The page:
Dumbbell flys are one of the most common kinds of exercises that trainers do on a flat exercise bench. Done right, repetitions of this exercise can add a lot of strength to the arms and even train the pectoral muscles. When done without proper guard for safety, dumbbell flies can leave the arms vulnerable to injury.
What Is a Flat Bench Dumbbell Fly?
In general, trainers use the word “fly” to refer to an exercise where the arms come together from a lateral position. For example, a fixed weight fly generally includes a machine with an upright seat and two lateral pads that the user brings together with the arms, combating resistance provided by weight plates on cables. A flat bench dumbbell fly is an activity that uses two equally matched free weights, called dumbbells, that the user holds, one in each hand.
To do a flat bench dumbbell fly, lay down on your back on the exercise bench with a dumbbell in each hand. Make sure your head and back are well supported. Slowly extend your arms until the dumbbells are lateral to your chest on either side. For one repetition, slowly bring your arms up and over your chest until the dumbbells are close together, directly over your body. Then, return to the original position, with your arms somewhat extended laterally. This is one repetition.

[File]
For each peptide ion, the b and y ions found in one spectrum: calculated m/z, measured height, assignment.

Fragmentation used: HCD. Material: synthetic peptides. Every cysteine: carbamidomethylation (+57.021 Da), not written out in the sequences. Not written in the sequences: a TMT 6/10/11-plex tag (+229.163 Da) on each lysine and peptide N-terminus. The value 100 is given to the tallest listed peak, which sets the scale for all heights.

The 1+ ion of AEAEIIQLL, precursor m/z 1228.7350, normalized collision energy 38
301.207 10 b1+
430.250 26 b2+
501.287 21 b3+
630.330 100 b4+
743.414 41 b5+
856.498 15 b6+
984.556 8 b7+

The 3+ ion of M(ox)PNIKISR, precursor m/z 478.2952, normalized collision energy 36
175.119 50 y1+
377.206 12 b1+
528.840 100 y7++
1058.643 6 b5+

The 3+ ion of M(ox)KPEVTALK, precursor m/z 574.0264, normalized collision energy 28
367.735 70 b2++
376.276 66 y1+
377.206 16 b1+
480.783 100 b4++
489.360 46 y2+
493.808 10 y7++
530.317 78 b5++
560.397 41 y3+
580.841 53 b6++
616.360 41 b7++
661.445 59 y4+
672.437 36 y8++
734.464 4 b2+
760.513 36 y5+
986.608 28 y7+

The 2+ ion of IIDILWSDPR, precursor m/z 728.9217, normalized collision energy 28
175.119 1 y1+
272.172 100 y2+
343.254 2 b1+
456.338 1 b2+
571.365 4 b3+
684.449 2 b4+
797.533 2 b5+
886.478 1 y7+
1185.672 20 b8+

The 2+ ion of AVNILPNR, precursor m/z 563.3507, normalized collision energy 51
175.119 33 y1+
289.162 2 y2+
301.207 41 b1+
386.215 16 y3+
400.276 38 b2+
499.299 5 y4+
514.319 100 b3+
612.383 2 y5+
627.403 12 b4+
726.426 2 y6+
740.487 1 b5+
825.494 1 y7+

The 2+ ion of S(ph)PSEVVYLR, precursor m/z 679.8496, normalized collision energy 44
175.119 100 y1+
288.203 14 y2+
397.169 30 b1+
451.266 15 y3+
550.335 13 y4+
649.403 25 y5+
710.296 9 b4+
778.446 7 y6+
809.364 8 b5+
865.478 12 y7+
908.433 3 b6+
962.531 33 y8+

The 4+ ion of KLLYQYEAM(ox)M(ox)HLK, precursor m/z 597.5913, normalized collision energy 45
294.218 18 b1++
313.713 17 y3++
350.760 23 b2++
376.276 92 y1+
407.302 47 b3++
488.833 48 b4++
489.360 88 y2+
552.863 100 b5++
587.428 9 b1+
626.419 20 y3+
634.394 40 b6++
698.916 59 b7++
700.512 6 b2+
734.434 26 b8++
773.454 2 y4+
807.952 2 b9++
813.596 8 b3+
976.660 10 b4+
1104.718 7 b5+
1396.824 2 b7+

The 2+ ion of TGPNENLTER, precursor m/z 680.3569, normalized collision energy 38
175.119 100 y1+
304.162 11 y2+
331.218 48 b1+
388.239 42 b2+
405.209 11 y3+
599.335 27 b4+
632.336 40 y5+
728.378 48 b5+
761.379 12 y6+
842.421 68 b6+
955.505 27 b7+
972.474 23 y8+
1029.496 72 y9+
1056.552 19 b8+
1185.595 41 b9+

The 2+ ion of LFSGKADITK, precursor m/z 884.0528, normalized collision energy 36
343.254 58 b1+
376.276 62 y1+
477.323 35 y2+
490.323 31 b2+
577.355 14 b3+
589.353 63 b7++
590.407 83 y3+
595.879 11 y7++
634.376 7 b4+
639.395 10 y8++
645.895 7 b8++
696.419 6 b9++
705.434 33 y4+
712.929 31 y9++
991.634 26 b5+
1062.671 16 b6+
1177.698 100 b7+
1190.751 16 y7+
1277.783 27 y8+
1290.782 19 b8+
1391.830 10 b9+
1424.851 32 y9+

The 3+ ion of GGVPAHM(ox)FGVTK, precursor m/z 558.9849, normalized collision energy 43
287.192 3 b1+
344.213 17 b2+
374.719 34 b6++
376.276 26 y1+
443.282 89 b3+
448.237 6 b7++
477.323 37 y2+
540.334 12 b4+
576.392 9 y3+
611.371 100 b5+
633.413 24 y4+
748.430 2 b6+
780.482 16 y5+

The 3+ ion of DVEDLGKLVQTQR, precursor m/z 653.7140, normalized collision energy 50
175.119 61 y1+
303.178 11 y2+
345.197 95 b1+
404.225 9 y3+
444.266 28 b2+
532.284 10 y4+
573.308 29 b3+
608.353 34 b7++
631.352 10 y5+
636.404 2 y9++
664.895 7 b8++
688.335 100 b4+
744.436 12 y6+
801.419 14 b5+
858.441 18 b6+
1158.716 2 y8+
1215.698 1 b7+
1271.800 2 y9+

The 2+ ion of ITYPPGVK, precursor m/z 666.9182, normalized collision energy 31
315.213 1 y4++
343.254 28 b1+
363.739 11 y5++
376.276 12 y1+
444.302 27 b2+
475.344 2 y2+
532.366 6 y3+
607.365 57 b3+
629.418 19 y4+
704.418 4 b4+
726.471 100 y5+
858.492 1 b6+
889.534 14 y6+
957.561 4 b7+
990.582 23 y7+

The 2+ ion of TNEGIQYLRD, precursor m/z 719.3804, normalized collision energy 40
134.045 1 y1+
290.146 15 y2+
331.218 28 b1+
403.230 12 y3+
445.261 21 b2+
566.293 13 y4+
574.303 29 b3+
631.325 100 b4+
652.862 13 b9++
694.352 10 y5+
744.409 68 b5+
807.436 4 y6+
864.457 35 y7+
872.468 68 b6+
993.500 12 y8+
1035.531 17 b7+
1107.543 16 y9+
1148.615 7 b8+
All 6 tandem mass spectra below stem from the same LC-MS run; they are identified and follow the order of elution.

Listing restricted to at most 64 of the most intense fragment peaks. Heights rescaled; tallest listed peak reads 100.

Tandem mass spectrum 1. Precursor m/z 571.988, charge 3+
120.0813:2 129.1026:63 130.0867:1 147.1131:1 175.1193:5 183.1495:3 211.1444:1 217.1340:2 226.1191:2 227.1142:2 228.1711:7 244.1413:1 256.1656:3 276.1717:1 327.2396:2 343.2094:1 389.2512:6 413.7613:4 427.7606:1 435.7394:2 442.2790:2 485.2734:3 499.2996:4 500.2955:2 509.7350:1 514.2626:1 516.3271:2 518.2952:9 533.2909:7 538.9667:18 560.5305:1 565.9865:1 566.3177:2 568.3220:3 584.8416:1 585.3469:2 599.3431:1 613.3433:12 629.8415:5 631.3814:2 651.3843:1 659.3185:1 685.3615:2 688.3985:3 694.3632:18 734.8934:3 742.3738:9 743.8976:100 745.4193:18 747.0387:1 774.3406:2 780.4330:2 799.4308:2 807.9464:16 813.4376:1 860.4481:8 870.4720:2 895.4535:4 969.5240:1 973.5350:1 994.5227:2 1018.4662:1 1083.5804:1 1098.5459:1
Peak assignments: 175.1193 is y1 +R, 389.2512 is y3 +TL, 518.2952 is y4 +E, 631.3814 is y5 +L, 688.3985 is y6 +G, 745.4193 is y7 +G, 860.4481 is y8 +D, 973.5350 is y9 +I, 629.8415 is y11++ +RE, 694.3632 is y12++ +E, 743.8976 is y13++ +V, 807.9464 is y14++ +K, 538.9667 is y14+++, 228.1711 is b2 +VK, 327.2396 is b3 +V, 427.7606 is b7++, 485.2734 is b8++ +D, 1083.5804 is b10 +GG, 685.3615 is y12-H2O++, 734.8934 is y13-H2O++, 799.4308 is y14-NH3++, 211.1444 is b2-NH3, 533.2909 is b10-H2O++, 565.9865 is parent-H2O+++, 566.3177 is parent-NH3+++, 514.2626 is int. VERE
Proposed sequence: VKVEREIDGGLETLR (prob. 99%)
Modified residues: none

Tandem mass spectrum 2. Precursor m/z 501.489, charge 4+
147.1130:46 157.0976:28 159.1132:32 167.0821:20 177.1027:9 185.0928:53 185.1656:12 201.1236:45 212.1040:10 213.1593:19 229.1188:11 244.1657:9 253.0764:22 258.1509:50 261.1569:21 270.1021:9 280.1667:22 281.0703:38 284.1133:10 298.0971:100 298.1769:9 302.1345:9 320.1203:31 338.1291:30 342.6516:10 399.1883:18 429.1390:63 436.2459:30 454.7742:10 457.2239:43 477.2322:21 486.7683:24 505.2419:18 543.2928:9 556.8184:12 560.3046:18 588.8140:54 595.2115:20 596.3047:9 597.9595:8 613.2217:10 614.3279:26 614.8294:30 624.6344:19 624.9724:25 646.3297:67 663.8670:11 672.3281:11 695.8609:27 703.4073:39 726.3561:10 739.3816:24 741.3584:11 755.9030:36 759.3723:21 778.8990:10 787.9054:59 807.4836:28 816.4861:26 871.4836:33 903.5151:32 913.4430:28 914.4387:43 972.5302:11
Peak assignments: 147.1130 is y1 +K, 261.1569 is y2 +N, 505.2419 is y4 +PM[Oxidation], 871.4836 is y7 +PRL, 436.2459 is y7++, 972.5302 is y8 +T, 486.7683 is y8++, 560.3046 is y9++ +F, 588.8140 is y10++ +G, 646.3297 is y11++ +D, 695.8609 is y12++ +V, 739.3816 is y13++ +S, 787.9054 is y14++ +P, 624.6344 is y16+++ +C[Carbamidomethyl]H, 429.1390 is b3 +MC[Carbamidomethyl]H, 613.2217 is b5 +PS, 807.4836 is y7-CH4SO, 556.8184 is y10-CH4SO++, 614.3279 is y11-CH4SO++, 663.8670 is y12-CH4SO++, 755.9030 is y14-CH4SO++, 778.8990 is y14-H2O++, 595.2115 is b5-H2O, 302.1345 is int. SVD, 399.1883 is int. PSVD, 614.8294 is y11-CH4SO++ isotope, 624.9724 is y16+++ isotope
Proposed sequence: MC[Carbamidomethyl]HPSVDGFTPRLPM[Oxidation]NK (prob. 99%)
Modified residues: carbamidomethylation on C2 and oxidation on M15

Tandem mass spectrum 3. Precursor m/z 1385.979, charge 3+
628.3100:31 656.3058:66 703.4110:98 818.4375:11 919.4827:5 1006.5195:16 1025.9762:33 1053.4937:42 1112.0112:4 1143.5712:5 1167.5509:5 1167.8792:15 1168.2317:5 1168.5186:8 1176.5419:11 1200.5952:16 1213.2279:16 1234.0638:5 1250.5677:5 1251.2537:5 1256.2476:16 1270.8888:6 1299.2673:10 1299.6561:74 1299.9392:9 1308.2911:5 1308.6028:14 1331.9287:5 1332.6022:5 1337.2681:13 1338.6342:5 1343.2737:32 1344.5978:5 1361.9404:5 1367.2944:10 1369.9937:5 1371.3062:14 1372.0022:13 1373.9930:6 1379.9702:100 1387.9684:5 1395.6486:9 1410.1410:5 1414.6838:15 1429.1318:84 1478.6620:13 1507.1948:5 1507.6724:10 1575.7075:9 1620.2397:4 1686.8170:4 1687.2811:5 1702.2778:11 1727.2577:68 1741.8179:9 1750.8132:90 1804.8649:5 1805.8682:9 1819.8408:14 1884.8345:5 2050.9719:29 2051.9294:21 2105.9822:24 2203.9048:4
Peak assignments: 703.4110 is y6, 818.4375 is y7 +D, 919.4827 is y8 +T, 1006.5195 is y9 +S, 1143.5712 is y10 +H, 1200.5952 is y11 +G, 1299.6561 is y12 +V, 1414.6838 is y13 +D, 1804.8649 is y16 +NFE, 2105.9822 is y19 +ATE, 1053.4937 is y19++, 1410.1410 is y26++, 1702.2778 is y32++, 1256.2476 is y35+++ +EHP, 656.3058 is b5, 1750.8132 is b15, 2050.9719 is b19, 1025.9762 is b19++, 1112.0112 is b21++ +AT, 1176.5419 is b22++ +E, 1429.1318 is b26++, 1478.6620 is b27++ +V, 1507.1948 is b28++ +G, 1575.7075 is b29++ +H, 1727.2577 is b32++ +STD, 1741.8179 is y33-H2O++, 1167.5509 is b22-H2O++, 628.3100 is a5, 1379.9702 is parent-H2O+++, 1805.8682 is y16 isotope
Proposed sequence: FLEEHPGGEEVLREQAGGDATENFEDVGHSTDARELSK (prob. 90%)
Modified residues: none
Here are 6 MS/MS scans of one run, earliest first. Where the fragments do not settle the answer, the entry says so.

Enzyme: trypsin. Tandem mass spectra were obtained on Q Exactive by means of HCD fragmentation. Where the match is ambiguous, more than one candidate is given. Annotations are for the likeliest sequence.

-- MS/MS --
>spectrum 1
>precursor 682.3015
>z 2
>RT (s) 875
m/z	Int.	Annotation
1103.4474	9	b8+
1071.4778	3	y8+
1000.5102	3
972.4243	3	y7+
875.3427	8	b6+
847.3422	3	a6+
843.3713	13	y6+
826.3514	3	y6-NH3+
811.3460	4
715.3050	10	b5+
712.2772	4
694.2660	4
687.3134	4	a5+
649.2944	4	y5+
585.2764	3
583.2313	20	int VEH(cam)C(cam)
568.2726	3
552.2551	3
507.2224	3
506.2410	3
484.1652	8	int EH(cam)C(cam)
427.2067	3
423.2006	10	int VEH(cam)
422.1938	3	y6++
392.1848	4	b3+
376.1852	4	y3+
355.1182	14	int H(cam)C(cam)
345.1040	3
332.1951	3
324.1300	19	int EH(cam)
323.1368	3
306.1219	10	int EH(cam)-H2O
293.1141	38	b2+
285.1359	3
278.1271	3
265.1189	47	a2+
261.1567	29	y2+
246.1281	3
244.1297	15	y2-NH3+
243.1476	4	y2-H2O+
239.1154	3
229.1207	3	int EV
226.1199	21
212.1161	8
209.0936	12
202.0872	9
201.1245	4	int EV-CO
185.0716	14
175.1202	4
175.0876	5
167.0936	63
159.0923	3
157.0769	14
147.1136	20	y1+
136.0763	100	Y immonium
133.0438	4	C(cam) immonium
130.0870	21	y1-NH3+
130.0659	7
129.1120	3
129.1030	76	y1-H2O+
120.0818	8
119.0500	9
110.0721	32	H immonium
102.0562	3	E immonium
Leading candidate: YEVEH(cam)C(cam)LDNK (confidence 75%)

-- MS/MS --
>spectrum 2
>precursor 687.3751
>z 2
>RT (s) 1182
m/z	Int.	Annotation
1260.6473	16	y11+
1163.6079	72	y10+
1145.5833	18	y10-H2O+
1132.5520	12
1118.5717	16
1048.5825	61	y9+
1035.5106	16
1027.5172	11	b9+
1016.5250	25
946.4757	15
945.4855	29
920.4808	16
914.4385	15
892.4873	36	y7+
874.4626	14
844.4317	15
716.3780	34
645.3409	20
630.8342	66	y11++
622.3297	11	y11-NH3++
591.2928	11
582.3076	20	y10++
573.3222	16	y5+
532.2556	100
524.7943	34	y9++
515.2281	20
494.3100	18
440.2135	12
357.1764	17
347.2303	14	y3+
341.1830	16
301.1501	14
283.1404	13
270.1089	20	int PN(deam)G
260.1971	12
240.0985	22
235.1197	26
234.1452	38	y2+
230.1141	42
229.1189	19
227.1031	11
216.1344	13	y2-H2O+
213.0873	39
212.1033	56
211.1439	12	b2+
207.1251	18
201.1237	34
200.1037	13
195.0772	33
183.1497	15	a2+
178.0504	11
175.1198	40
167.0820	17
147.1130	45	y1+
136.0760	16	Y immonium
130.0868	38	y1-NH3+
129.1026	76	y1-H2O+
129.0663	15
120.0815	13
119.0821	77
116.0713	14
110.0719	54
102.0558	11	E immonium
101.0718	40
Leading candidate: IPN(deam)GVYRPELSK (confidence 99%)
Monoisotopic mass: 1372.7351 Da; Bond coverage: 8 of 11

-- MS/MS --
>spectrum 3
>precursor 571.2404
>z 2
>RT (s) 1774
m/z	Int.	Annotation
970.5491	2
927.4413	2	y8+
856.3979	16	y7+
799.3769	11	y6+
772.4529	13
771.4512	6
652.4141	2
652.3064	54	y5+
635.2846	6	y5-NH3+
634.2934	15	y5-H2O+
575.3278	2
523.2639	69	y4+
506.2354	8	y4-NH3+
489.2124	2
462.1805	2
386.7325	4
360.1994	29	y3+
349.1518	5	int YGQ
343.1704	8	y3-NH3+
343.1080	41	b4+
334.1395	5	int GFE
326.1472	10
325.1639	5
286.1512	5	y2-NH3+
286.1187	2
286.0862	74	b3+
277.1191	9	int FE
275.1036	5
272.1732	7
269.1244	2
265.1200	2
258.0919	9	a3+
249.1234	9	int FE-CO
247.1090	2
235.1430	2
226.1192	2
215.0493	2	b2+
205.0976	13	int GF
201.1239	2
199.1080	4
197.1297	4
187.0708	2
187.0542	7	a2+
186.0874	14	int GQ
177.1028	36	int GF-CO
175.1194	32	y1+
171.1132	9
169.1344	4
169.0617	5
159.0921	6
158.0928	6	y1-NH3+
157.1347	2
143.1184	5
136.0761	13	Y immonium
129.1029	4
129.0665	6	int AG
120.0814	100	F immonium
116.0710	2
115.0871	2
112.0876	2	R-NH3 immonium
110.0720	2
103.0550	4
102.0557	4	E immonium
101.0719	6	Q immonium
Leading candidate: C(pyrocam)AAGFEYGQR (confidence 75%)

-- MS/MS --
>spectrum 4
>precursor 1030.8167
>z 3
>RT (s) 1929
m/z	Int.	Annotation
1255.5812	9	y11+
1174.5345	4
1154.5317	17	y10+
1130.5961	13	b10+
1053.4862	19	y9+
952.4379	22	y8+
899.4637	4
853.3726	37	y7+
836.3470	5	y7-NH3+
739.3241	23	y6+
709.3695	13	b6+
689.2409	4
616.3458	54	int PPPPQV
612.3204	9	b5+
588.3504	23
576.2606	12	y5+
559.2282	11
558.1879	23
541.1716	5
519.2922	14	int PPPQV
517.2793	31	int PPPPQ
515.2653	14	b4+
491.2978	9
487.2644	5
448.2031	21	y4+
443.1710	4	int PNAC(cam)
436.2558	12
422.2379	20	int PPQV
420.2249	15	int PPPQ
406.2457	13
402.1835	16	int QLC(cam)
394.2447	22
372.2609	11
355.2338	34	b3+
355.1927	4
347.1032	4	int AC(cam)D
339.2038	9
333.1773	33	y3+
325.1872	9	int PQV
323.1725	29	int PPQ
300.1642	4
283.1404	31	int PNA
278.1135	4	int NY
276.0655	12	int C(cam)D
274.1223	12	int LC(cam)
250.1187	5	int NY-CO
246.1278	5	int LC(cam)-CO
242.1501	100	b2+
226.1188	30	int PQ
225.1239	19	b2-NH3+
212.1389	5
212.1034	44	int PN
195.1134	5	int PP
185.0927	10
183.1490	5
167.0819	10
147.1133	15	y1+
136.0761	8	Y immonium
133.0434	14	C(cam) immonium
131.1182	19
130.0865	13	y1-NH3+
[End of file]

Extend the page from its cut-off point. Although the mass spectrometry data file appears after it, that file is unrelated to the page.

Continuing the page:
Lots of trainers do several sets of repetitions in order to train their arms with this activity.
Safety with a Flat Bench Dumbbell Fly
In order to be safe with this exercise, start off with a very low weight. Make sure it is a weight that your arms can handle, and add additional weight slowly, allowing your arms to build up to handle higher weight loads. In addition, you don’t want to overextend your arms to the point where you strain your muscles or even hurt your upper back. Keep your arms only moderately extended in the initial position, so that you are sure your wrists and forearms can handle the weight load.
Muscles Worked with a Flat Bench Dumbbell Fly
A flat bench dumbbell fly works various arm muscle groups, as well as the pectoral muscles. These kinds of activities can really contribute to upper body strength, and provide a good basis for further free weight or fixed weight training. Talk to your resident trainer at your gym or health club about adding these kinds of free weight activities into your existing fitness schedule.
You’ll find that a variety of fixed weight or free weight exercises train your core muscles and help you work up to greater body responses that will help you in sports, recreational activities, or even just regular things that you do during the course of the day, from lifting heavy items to doing yard work. That’s one of the main benefits of overall muscle tone: along with slimming down and increasing your heart health, you’re also making yourself stronger and giving yourself a better chance of avoiding a range of injuries later in life.